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    1. Thanks, Donna. Oh my--your poor hubby! I didn't realize E. marginata was that toxic! I have a few patches in the backyard. Thanks for the warning!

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  7. As I was reading, I thought, a new plant on me. Not so when it came to the last image. I know these as Chinese Gooseberries.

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    1. I'm not sure, but I think they're the same genus, but possibly a different species. This article discusses a lot about the different species of Physalis: http://bit.ly/188jnaz (about halfway down the page). They all look very much alike, though. Sounds like the different species and cultivars have slightly different flavors.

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  8. Per Donna's comment above, I believe all Euphorbias have toxic sap. I've steered away from planting any for that reason. Very sorry to hear about her husband's eye injury. Hope he is OK now!

    Regarding the ground cherries, have you tried growing any in your garden? I haven't tried yet, but hope to someday. I hear that Aunt Molly's is a good cultivar. Never tried foraging for any wild ones, but I do believe I had a ground cherry in Spain one time. My Spanish isn't very good, so I couldn't swear it was a ground cherry, but it certainly *looked* like one and tasted different than anything I'd ever had before. I liked it! And hope try it again sometime -- hopefully a homegrown one :)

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    1. I had heard Euphorbias are toxic, but I didn't realize it was that bad. Yikes! No, I haven't tried growing them in my garden here in southern Wisconsin. The soil isn't quite right and the other conditions aren't right. But these were growing north of here where the soil is sandy and in other ways the conditions are better for it. I've heard Aunt Molly's is good, too. I would like to try a few of these dipped in chocolate!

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  9. I have the type that have bright orange husks growing wild here. People can be sensitive to lots of plants. So many of them have their defense system. I try to avoid the really toxic ones.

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    1. Good advice, Becky! I'm pretty careful about that, too--so I would never eat a bunch of these unless I baked with them. And I would never eat them until they're obviously ripe (no green). I also will not eat wild mushrooms for the same reason, unless I'm with a mushroom expert.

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  10. Thanks for yet another great article from you, I have heard of Physalis peruviana, Cape Gooseberry also know as Giant Ground Cherry, we can buy them in supermarkets over here and grow them as annuals, although I haven’t tried that yet. I have a Chinese lantern called Physalis alkekengi var. Franchettii, and on the description it says all parts of the plant cause mild stomach upset so I haven’t tried tasting it!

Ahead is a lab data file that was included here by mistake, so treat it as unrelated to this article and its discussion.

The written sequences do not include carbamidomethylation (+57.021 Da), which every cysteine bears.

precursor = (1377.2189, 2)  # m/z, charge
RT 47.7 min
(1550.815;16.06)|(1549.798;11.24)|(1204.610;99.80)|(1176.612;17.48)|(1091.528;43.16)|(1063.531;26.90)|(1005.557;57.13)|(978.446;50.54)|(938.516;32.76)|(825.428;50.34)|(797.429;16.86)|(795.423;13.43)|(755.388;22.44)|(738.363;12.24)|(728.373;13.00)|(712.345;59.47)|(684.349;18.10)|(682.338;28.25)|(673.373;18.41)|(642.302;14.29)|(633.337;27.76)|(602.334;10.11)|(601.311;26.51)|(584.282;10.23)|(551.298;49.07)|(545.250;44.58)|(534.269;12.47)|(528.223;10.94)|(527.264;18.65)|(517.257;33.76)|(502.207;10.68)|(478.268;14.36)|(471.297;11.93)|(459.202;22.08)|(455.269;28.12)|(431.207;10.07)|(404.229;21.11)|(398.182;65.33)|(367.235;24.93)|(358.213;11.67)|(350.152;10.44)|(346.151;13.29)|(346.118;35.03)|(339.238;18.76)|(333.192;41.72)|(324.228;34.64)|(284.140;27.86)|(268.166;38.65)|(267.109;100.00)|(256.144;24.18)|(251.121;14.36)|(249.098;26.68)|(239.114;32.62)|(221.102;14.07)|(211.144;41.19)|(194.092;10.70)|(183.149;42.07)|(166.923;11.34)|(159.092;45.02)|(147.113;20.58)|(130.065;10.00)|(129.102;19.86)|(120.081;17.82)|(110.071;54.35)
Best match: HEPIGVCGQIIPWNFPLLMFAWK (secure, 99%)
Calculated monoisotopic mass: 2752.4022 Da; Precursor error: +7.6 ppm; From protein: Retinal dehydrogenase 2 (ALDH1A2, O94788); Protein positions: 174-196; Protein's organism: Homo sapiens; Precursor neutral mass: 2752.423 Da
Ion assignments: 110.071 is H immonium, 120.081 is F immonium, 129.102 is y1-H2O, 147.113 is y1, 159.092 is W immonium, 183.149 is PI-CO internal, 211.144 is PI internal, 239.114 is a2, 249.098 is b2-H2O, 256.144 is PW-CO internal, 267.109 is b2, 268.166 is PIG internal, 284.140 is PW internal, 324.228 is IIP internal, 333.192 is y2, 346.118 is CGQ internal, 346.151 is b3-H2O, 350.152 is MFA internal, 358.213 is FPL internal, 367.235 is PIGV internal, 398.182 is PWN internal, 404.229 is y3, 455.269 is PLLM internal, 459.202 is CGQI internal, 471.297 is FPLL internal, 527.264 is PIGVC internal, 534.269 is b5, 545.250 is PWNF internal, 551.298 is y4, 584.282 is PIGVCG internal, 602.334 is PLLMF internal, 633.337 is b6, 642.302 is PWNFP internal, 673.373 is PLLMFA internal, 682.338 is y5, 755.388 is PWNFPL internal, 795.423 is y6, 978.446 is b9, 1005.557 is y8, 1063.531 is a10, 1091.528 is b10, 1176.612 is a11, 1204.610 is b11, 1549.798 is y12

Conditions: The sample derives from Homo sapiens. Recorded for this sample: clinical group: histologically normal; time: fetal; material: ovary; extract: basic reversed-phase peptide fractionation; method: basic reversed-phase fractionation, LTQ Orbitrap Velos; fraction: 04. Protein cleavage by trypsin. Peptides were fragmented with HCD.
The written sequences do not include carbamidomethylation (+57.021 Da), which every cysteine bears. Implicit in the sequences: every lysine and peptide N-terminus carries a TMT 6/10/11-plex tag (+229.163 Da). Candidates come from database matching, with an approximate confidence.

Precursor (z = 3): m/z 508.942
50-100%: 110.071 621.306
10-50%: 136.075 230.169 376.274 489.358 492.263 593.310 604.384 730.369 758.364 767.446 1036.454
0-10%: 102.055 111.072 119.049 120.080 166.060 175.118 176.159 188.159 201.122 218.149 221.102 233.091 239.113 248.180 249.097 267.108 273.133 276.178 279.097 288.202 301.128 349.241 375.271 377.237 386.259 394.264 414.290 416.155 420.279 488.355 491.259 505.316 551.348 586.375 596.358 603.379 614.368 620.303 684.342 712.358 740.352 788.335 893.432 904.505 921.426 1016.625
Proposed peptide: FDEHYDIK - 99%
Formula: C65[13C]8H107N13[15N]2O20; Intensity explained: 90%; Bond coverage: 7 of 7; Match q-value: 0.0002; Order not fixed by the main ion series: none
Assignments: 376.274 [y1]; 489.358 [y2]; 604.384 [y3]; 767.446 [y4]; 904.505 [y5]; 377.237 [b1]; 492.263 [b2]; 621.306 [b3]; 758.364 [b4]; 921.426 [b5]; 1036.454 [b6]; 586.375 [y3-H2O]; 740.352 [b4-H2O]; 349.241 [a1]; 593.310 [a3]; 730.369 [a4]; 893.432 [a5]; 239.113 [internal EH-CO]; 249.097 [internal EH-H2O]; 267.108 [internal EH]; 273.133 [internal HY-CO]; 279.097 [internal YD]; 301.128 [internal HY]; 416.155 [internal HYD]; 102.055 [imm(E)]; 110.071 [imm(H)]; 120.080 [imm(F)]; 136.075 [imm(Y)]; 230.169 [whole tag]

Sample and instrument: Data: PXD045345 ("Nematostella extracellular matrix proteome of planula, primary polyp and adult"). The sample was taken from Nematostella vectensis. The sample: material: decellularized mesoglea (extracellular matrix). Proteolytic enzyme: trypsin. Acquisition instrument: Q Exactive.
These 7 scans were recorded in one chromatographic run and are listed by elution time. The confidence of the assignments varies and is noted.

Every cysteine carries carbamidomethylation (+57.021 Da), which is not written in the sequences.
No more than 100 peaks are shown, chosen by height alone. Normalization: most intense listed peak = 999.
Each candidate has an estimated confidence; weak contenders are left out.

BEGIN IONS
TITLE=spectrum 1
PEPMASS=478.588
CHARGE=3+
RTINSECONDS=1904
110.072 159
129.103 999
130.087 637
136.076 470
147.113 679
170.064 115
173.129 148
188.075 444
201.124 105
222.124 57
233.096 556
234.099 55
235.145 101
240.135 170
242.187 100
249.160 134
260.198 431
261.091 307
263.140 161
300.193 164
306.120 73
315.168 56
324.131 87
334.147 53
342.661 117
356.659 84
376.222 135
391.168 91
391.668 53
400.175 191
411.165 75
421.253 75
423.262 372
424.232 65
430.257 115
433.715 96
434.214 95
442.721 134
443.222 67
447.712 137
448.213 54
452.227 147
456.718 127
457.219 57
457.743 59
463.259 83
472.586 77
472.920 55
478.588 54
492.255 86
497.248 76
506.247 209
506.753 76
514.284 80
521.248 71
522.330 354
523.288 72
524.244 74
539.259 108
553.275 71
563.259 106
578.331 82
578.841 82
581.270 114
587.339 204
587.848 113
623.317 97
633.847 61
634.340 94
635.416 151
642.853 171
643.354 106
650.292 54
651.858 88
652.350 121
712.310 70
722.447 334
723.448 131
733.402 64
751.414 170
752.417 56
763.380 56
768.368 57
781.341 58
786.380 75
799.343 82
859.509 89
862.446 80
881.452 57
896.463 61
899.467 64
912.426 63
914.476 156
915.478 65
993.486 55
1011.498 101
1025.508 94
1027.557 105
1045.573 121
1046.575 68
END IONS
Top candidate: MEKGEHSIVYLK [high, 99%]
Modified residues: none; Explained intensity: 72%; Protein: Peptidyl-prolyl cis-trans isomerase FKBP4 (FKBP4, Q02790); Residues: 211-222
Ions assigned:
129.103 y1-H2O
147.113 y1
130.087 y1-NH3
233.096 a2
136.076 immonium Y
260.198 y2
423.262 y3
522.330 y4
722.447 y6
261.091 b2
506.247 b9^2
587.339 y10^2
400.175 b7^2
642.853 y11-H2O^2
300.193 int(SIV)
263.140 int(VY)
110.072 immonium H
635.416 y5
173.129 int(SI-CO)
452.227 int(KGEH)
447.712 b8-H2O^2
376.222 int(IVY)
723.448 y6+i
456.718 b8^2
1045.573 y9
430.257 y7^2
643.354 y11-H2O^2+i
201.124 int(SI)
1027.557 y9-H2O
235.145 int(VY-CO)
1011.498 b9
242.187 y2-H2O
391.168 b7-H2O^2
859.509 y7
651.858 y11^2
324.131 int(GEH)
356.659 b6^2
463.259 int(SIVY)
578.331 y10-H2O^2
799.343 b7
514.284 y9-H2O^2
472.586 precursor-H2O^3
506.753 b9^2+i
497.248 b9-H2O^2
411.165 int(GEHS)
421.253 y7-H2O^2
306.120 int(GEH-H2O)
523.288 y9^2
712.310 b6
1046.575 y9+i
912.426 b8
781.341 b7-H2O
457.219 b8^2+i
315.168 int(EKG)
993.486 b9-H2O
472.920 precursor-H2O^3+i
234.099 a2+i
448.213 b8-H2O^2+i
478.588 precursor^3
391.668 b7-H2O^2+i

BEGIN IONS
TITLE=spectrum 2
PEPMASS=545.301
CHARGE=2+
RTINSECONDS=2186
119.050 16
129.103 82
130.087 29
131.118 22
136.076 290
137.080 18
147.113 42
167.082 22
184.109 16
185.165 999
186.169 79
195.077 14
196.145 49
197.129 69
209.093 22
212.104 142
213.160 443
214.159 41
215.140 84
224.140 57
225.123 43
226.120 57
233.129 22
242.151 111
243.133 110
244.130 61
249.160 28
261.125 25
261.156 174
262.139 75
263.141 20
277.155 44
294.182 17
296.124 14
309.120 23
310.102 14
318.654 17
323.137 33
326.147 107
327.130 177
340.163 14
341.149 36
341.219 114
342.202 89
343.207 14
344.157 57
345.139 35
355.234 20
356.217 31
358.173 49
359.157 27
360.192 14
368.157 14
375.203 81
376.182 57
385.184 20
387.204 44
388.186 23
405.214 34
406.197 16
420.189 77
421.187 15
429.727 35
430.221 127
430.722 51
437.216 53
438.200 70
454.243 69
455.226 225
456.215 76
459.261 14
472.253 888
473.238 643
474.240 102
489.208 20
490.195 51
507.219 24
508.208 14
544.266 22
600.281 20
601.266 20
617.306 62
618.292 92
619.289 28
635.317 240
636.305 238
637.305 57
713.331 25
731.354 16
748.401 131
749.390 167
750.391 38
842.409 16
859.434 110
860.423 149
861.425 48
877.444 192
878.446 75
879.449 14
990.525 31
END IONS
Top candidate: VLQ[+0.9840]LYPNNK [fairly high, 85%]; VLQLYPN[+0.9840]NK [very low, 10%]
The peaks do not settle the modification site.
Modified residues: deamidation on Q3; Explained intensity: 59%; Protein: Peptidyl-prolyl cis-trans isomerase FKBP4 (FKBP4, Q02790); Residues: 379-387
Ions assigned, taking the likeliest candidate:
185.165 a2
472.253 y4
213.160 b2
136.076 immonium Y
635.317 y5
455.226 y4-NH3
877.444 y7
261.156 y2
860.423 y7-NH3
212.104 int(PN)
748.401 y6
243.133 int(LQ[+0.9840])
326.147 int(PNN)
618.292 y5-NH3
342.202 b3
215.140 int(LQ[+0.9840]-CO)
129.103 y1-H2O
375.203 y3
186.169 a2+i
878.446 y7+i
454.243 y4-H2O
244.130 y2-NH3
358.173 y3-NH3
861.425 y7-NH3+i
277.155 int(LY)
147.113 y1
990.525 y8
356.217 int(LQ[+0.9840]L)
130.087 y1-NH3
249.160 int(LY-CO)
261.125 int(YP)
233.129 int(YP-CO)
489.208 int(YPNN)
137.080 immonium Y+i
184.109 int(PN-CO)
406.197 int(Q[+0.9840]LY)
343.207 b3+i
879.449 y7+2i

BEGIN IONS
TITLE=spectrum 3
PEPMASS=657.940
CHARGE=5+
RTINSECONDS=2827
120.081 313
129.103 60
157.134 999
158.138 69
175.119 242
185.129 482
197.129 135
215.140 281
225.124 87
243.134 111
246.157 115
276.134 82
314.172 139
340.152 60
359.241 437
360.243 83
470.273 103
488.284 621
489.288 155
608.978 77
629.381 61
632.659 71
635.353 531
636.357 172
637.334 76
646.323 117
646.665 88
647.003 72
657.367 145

But I haven’t heard of Physalis heterophylla before, they look very similar to the Cape Gooseberries except they seem yellow and not orange.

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    1. Thanks, Helene! Yes, I'm getting the impression that there are very many species and varieties of Physalis that are edible, but only under optimal conditions. That seems to be a common theme with plants in the Nightshade family. Interesting that you have them available in your supermarkets--maybe we do, too, and I just haven't noticed them there. Fascinating plants!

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  11. Very interesting! I have never heard of these.There are many wild plants on my property, and the leaves look familiar. I will have to look more closely!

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    1. I didn't even notice the flowers/husks until I lifted up the plants to look underneath. If I get up to the property soon, it will be interesting to see how many fruits are ripe and ready.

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  12. Beth I had heard of these but had not ever seen them...I love the cherries and how they grow...very interesting plant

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    1. Yes, they're unique. And, as I mentioned, I didn't know much about them until I found them and did a little research. Another example of how you can spend a lifetime learning about plants! :)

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  13. Ooh Cape gooseberries! In my ignorance I used to think the 'Cape' meant they were ours, but I've since discovered it is that the berries 'wear a cape', the lantern. And yes, they are delicious, fresh, or as jam, or baked in a tart.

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    1. Yeah, I guess there are many different species and varieties--many of which are quite tasty. Unfortunately for me, August and early September were too dry here for this plant. Most of the berries were dried up when I checked them this weekend. I'll check again next summer. Drat!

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  14. Hello Beth, thank you for such an informative post....those cherries are completely new to me. I thought your approach of putting the three stages of development in a line like you did was so creative!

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    1. Thanks, Susie! They were new to me, too. Now that I know about them, I'll hunt for them next summer, as well. Fun plant.